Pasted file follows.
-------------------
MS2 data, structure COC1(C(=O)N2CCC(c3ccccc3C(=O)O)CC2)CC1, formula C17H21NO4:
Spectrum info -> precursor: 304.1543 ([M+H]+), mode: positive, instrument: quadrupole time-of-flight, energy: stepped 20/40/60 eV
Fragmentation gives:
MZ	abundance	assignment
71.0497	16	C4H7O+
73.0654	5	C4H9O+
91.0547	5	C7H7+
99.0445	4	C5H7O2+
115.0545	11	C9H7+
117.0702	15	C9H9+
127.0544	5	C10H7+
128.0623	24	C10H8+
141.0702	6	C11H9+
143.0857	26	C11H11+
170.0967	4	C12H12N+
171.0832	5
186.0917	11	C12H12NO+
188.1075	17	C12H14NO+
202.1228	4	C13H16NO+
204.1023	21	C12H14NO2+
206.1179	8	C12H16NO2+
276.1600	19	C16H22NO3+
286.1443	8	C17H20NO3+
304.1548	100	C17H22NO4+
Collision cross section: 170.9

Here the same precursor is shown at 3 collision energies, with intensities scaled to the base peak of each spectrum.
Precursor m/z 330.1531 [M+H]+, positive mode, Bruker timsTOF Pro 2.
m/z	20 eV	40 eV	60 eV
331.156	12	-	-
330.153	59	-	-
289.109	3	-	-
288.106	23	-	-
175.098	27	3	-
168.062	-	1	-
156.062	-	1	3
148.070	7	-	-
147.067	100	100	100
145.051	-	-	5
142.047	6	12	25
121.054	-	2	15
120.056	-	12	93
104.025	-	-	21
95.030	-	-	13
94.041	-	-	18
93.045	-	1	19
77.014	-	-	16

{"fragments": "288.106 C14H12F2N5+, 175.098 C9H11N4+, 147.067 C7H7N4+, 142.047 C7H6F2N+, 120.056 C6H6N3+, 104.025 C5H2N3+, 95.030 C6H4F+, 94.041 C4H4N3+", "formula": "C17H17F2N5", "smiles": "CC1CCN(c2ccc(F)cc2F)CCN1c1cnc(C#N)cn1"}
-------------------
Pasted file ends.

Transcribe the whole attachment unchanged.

MS2 data, structure COC1(C(=O)N2CCC(c3ccccc3C(=O)O)CC2)CC1, formula C17H21NO4:
Spectrum info -> precursor: 304.1543 ([M+H]+), mode: positive, instrument: quadrupole time-of-flight, energy: stepped 20/40/60 eV
Fragmentation gives:
MZ	abundance	assignment
71.0497	16	C4H7O+
73.0654	5	C4H9O+
91.0547	5	C7H7+
99.0445	4	C5H7O2+
115.0545	11	C9H7+
117.0702	15	C9H9+
127.0544	5	C10H7+
128.0623	24	C10H8+
141.0702	6	C11H9+
143.0857	26	C11H11+
170.0967	4	C12H12N+
171.0832	5
186.0917	11	C12H12NO+
188.1075	17	C12H14NO+
202.1228	4	C13H16NO+
204.1023	21	C12H14NO2+
206.1179	8	C12H16NO2+
276.1600	19	C16H22NO3+
286.1443	8	C17H20NO3+
304.1548	100	C17H22NO4+
Collision cross section: 170.9

Here the same precursor is shown at 3 collision energies, with intensities scaled to the base peak of each spectrum.
Precursor m/z 330.1531 [M+H]+, positive mode, Bruker timsTOF Pro 2.
m/z	20 eV	40 eV	60 eV
331.156	12	-	-
330.153	59	-	-
289.109	3	-	-
288.106	23	-	-
175.098	27	3	-
168.062	-	1	-
156.062	-	1	3
148.070	7	-	-
147.067	100	100	100
145.051	-	-	5
142.047	6	12	25
121.054	-	2	15
120.056	-	12	93
104.025	-	-	21
95.030	-	-	13
94.041	-	-	18
93.045	-	1	19
77.014	-	-	16

{"fragments": "288.106 C14H12F2N5+, 175.098 C9H11N4+, 147.067 C7H7N4+, 142.047 C7H6F2N+, 120.056 C6H6N3+, 104.025 C5H2N3+, 95.030 C6H4F+, 94.041 C4H4N3+", "formula": "C17H17F2N5", "smiles": "CC1CCN(c2ccc(F)cc2F)CCN1c1cnc(C#N)cn1"}